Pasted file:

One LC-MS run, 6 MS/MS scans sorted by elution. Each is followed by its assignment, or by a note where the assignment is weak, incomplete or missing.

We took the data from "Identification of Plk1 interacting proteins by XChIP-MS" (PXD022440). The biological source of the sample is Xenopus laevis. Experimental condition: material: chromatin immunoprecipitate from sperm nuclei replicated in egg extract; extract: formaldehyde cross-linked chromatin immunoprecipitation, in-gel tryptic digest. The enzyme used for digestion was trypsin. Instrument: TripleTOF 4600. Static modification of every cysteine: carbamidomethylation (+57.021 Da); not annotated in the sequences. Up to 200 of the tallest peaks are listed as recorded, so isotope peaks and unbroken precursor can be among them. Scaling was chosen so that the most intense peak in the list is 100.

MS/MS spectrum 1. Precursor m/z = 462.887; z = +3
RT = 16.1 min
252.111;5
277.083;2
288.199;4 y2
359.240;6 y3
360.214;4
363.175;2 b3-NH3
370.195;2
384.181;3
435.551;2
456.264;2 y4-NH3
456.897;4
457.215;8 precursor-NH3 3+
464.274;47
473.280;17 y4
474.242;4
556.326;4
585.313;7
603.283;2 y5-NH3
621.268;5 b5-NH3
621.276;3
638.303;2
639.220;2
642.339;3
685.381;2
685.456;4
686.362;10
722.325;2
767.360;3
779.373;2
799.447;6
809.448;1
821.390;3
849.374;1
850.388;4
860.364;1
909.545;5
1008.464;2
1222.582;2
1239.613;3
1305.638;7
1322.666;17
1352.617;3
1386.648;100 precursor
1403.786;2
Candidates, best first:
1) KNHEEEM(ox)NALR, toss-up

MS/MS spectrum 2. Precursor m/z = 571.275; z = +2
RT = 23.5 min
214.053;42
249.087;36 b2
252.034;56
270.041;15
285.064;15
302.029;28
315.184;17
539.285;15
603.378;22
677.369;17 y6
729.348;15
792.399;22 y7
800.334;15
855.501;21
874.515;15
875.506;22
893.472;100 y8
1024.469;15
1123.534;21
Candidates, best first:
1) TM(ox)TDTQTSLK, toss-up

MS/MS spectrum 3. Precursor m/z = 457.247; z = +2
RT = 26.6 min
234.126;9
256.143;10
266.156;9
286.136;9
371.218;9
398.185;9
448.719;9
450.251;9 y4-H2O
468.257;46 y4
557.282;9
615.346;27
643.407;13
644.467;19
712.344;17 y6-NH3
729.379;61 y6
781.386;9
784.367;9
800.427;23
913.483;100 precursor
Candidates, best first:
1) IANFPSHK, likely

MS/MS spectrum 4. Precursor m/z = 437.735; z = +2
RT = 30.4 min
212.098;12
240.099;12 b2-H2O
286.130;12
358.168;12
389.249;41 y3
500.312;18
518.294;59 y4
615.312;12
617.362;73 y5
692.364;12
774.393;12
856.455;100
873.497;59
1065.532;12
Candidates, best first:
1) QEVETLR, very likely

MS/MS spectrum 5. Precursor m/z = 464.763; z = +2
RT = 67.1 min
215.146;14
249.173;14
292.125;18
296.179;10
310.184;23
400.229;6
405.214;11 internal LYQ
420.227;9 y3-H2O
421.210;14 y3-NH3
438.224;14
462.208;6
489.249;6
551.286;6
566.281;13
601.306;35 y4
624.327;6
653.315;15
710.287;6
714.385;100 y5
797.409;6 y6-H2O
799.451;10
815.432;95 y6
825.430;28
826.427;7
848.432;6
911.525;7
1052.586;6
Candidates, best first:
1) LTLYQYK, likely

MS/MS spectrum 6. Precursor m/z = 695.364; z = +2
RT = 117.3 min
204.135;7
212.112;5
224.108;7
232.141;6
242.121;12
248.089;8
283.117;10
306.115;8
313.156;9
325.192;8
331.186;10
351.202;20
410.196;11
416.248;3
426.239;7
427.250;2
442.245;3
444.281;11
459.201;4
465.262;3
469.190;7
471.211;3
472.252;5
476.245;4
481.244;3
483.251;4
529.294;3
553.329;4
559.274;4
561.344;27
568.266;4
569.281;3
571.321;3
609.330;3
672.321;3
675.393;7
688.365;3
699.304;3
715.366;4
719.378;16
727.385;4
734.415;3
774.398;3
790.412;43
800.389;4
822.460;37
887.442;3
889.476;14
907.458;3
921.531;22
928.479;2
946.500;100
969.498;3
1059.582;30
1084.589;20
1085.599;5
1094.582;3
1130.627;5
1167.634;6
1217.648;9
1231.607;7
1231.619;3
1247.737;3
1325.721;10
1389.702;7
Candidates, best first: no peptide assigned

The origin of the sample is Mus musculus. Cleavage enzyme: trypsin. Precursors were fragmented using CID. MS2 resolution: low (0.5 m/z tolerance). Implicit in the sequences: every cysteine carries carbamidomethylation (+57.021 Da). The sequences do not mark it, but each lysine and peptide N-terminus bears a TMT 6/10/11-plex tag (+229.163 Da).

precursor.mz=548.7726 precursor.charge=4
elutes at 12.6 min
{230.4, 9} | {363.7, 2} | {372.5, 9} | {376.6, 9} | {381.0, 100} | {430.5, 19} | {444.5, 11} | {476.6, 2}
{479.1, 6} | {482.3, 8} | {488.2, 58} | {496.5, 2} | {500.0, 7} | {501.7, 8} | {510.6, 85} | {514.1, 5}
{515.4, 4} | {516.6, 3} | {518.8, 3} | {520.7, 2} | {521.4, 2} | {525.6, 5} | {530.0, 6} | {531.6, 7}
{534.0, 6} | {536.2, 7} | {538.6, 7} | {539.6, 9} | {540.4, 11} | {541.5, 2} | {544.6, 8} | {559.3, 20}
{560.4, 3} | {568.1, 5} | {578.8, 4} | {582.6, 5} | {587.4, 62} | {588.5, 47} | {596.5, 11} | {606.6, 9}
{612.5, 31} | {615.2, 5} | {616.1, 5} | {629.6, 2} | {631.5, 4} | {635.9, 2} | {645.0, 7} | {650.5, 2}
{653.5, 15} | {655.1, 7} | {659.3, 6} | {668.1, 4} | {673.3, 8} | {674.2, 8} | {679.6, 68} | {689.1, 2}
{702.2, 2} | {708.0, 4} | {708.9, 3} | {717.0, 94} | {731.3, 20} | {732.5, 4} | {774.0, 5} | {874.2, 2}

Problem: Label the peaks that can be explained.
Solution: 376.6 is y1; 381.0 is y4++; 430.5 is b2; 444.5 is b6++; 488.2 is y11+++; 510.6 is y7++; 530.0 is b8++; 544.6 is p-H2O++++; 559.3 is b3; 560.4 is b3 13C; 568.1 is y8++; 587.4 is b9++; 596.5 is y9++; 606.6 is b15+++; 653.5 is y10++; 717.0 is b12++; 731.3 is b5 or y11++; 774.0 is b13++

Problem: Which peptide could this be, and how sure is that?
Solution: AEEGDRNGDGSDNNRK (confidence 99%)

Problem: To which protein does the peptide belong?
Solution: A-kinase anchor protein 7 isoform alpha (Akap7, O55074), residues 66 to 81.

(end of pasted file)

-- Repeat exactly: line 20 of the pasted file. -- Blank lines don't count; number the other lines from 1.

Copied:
556.326;4